Voyeur is the suite of tools used by Hermeneuti.ca to interpret texts and to think about tools. You too can use Voyeur to analyze your own texts, to write essays with emebedded hermeneutical panels generated by Voyeur, and you can adapt the code to create your own versions of tool. This section of the Hermeneuti.ca web site is both a tutorial and a reference.
Voyeur is a new type of text analysis tool that you can use across the research cycle. You can:
Although text analysis tool developers might choose to highlight different aspects for their purposes (such as stand-alone software as opposed to web-based software), here are some of the primary design principles for Voyeur, as gleaned from other tools:
Though they have existed before to varying degrees in different tools, Voyeur is an attempt to pull together these design principles into a single a package. In some cases the the principles may in fact be contradictory in practice (for instance, supporting large-scale immediate analysis) and compromises must be found. Working through those challenges is one of the aspects that make Voyeur a worthy intellectual challenge.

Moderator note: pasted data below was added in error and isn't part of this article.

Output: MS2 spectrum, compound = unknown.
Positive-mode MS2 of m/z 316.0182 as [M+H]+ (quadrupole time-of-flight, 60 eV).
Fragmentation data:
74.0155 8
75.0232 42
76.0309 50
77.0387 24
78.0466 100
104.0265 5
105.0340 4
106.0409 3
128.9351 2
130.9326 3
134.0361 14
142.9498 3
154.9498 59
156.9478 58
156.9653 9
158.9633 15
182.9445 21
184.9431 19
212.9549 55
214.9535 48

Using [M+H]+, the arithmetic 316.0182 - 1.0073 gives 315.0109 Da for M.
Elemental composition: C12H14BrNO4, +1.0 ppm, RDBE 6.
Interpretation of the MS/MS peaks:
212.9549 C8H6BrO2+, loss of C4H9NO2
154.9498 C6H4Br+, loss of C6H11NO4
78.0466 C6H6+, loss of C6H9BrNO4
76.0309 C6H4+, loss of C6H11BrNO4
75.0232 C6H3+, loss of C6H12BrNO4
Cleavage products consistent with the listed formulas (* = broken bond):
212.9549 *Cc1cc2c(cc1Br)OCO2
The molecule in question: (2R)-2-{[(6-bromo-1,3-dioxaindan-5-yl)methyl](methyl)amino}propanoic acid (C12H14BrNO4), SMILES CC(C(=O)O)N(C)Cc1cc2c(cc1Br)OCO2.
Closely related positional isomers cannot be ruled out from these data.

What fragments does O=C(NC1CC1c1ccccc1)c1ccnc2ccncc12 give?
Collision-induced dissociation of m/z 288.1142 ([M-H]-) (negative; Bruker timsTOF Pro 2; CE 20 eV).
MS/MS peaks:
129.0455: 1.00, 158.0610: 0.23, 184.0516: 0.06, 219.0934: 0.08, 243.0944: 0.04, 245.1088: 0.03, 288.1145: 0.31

HyperPo and TAPoRware are the tools with the strongest affinities to Voyeur.1, but we have devoted considerable thought and attention to improving existing web-based tools in ways further described below.
Scalability. Whereas HyperPo and Taporware can readily handle book-length texts for micro-analysis, both reach their practical limits when corpora grow to beyond a couple of megabytes. In contrast, Voyeur is designed to handle much larger corpora (dozens of megabytes and beyond). There is still a practical (though undefined) limit to the size of corpora for Voyeur given that it seeks to enable immediate micro-analysis, but the Voyeur architecture is desiged with scale in mind. There will always be a tension between indexing speed and retrieval speed: the more time is available for indexing, the faster retrieval tends to be. As such, text analysis tools that require pre-indexing (Philologic, Monk, etc.) will almost always operate faster because pre-processing can be done over the course of hours or even days (building very large relational databases, for instance). In contrast, Voyeur seeks to strike a balance between indexing and retrieval speed: ideally both should happen in a timeframe that seems reasonable in a web-based contextIn text analysis, context refers to the text surrounding a string of characters, which may be as short as a word or as long as a paragraph. Context is particularly important when generating a concordance for a string. Return to Glossary.. The ever-evolving pace of computing power and the promise of high performance computers obviously make the actual capabilities a moving target.